NM inferno continues to spread

Los Alamos wildfire becomes largest in the state's history

LOS ALAMOS, N.M. (UPI) | July 1, 2011

"at least as severe and maybe more so than anything we've seen since the last Ice Age"

—Grant Meyerm University of New Mexico

The wildfire engulfing Los Alamos, N.M., mountains and canyons is defying belief in its destruction as it becomes the state's largest ever, a fire chief said.

"We're seeing fire behavior we've never seen down here, and it's really aggressive," Los Alamos County Fire Chief Douglas Tucker told reporters Thursday as the voracious inferno consumed 93,000 acres, or 145 square miles, on the once-volcanic Jemez Mountains, just west of Los Alamos and the secretive Los Alamos National Laboratory, the nation's top nuclear weapons lab.

The Las Conchas blaze, which devoured more than 23,000 acres in 24 hours, was expected to plunder more than 1,000 additional acres early Friday, making it New Mexico's biggest fire ever, out-consuming 2003's Dry Lakes fire, which burned 94,000 acres, or 150 square miles, near the Gila National Forest in southern New Mexico.

Tucker said earlier hopes of lifting evacuations this weekend had been dashed.

The fire's enormity, on top of other severe wildfires in recent years, is geologically extraordinary -- "at least as severe and maybe more so than anything we've seen since the last Ice Age," geologist Grant Meyer of the University of New Mexico in Albuquerque told the Christian Science Monitor.

He attributed a shift in recent decades to "climatic warming," as human industrial activity and land-use changes have pumped increasing amounts of carbon dioxide into the atmosphere.

New Mexico, along with much of Texas and parts of the U.S. Southeast, are suffering from extreme to exceptional drought conditions, data published by the National Oceanic and Atmospheric Administration, U.S. Department of Agriculture and the University of Nebraska indicated.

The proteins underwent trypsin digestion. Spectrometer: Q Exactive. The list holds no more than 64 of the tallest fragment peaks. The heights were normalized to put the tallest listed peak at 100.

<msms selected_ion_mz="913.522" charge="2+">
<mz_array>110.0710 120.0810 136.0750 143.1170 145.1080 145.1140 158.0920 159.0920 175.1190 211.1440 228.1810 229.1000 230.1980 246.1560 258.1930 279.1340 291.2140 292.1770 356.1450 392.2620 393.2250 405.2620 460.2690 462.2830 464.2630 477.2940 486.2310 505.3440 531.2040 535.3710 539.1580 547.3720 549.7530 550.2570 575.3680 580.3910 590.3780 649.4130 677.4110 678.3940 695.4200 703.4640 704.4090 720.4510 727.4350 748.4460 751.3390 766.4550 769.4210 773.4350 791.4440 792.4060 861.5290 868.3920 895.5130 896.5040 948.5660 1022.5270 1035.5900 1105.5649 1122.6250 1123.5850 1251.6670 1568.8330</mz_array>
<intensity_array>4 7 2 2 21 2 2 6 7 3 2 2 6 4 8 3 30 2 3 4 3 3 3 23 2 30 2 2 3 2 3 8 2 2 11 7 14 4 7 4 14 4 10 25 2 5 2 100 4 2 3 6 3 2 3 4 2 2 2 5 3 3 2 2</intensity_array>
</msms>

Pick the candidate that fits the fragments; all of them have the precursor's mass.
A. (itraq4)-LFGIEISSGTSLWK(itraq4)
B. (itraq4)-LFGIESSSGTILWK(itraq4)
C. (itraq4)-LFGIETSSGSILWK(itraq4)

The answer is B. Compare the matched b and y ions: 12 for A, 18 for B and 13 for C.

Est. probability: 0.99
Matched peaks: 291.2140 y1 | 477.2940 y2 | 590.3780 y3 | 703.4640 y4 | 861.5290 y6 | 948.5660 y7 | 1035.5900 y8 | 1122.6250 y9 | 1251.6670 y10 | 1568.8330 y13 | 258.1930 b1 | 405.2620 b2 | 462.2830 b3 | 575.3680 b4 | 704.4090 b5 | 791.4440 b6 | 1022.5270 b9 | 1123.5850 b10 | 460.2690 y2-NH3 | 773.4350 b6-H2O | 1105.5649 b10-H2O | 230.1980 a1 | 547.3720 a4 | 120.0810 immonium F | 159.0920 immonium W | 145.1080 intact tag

The Las Conchas fire, believed sparked by a downed power line, was fanned by strong southerly winds Thursday. Weather forecasters predict scattered thunderstorms late Friday.

More than 1,200 firefighters were battling the blaze.

In Florida meanwhile, firefighting officials in Florida said Thursday the Honey Prairie fire has burned nearly 287,000 acres in the Okefenokee National Wildlife Refuge.

The fire consumed 3,000 acres in the past three days, the Jacksonville (Fla.) Times-Union reported Thursday. The Okefenokee National Wildlife Refuge extends into southern Georgia.

Some of the new acreage burned was the result of strategic burning operations to eliminate vegetation along firebreaks, said John Nicholls, a fire information officer. "The fire's just creeping along."

Nicholls said conditions for fighting the fire aren't good. The region has a 20-inch rainfall deficit for the year, He told the Times-Union analysts are working with local foresters to determine which areas are most likely to burn.

Nicholls said the number of personnel assigned to fight the fire has fallen, dropping to 1,244 from 1,385, because some rainfall had helped firefighters, and because fire lines have kept the blaze from growing too much.

Firefighters continued to patrol and mop up hot spots in the Sweat Farm Again fire. That fire is 70 percent contained and has burned more than 19,000 acres. The Race Pond fire is 69 percent contained and has burned more than 20,000 acres.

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